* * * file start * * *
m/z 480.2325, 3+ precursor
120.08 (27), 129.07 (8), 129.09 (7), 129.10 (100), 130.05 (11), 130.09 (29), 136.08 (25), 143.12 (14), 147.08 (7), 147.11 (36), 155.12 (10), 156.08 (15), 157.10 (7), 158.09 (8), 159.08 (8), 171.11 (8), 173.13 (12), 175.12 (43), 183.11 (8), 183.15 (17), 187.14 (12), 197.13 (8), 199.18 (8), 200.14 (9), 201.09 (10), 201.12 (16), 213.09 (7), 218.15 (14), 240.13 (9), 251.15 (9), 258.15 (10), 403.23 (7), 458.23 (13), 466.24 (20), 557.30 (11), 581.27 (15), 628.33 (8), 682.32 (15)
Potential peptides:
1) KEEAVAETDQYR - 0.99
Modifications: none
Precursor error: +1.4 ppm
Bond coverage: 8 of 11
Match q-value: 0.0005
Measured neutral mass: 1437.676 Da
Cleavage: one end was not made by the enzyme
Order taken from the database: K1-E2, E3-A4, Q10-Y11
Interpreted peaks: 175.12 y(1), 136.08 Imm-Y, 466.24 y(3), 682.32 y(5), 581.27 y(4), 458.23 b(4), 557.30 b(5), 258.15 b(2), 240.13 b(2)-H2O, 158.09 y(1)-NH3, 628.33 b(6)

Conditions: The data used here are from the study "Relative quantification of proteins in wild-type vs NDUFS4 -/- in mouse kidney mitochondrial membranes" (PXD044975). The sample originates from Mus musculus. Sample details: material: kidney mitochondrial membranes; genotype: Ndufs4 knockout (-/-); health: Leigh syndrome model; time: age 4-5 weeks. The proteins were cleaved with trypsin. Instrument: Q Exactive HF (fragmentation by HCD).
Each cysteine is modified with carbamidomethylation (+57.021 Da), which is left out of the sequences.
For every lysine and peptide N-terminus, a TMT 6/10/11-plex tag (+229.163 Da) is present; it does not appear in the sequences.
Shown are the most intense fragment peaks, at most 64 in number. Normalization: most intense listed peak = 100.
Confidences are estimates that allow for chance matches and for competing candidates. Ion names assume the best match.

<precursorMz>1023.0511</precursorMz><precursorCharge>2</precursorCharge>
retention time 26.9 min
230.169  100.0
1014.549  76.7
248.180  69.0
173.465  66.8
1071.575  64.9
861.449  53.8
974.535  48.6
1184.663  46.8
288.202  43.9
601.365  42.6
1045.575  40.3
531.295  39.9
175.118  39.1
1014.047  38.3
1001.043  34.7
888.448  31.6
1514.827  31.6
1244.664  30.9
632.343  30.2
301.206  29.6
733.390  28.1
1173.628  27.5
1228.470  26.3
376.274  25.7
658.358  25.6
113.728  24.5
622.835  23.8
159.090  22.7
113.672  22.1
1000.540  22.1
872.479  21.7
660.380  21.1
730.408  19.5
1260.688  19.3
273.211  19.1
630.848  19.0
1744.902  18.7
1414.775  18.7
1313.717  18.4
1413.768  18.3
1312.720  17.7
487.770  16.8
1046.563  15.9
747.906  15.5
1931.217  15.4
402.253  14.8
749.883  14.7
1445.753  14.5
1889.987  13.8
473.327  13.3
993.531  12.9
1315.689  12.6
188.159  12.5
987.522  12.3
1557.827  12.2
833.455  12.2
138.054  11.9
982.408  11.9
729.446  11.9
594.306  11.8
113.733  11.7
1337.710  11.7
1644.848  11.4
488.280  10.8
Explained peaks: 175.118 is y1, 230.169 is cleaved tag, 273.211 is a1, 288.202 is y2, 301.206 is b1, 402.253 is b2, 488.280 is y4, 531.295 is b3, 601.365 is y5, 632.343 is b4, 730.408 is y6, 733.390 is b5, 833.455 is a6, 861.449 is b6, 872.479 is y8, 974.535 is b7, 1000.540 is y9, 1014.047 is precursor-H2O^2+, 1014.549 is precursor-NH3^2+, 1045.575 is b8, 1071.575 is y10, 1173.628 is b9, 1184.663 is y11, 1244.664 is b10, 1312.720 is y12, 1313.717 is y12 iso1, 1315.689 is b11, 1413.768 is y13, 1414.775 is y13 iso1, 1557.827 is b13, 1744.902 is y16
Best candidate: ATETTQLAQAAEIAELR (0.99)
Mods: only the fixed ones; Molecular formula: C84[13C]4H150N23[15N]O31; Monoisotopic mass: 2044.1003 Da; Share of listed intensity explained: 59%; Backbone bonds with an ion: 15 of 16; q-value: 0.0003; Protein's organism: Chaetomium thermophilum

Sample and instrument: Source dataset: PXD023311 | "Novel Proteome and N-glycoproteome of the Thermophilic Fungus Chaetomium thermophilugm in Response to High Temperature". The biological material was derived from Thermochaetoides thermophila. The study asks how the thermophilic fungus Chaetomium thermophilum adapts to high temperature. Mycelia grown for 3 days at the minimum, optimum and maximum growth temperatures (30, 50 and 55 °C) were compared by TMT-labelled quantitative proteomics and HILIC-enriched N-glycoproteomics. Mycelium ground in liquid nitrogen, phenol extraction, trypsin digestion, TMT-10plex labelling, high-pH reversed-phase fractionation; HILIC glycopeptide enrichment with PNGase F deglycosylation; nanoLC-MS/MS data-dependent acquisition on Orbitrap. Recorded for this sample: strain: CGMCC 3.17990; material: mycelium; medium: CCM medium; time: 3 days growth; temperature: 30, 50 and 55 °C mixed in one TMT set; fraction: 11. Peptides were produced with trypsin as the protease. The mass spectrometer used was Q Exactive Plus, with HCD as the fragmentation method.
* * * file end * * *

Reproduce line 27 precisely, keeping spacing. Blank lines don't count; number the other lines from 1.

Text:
1184.663  46.8